Why, though, are so many on the left so invested in seeing the Palestinians as “a defenseless population”? The Palestinians, particularly those in Gaza, are, indisputably, oppressed. They don’t have access to a full range of economic, educational, and political opportunities. They live largely under the thumb of what is an indisputably powerful military that has not always used its force wisely or carefully. Life in Gaza can be violent and is prone to being upended at any time. And yes, Israel is to blame for a lot of that (though I would argue that the leadership of the Palestinians and of the Arab world shares a lot of responsibility).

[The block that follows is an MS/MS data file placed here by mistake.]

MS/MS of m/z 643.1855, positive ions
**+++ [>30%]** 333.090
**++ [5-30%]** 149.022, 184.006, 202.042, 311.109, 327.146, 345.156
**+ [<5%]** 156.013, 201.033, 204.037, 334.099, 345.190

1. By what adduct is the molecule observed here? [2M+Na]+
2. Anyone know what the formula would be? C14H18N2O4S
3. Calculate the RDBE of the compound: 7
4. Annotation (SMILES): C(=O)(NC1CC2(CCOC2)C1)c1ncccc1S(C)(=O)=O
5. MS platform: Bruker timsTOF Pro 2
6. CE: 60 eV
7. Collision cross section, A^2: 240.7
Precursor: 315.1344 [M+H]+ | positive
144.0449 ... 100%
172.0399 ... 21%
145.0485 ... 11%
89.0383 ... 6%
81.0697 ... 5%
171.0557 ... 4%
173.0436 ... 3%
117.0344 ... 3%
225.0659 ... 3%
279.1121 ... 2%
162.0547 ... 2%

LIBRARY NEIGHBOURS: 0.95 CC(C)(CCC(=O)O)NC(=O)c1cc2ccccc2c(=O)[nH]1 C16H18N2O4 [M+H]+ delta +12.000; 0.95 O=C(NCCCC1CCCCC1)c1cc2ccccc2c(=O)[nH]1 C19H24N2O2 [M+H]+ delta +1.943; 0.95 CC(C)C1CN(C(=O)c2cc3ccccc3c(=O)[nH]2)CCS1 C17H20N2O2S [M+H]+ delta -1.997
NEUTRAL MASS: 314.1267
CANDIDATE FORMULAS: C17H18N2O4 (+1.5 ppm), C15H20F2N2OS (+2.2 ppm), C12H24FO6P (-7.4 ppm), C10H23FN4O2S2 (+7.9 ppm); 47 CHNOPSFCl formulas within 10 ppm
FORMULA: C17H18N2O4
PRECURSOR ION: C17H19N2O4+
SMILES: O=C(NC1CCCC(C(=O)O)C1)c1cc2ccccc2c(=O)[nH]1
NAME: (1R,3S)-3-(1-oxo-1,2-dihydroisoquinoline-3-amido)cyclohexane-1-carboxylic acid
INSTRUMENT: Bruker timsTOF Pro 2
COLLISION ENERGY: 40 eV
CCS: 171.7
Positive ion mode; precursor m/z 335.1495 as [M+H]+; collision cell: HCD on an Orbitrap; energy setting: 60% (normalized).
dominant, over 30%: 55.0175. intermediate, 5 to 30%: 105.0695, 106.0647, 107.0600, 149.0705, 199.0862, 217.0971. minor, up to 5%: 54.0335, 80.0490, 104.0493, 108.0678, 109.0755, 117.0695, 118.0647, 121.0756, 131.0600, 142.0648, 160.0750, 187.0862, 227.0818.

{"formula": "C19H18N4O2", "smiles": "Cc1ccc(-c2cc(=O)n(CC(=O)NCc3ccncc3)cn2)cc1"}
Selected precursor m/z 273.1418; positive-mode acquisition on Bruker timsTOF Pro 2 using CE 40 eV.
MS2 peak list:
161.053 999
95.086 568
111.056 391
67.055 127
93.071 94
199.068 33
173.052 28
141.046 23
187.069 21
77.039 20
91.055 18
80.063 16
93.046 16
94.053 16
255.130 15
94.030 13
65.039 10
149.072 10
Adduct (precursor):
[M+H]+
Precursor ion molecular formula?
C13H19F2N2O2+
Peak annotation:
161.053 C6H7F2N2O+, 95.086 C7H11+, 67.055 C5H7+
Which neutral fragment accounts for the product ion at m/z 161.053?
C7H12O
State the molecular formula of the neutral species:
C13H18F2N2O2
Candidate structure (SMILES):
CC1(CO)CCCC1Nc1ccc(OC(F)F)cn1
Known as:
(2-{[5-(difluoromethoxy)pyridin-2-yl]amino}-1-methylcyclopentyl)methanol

One thing that the people of the Gaza Strip are NOT is defenseless. As noted above, the Palestinians in fact have a decades-long tradition of armed resistance, dating back to the arming of Palestinian “infiltrator” groups by Arab governments bordering Israel after the 1948 war, and progressing through the PLO and other groups, Fatah, and now Hamas. They also have a de facto state that enjoys wide—and increasing–support throughout the Arab and Muslim world. Turkey and Egypt, in fact, have been having something of a geopolitical spat over who gets to be the rightful protector of the Palestinians in Gaza—a role Egypt and its new Muslim Brotherhood-run government (the same group that spawned Hamas) seems to be winning, especially given President Morsi’s successful brokering of a the cease-fire that ended the latest bout of fighting.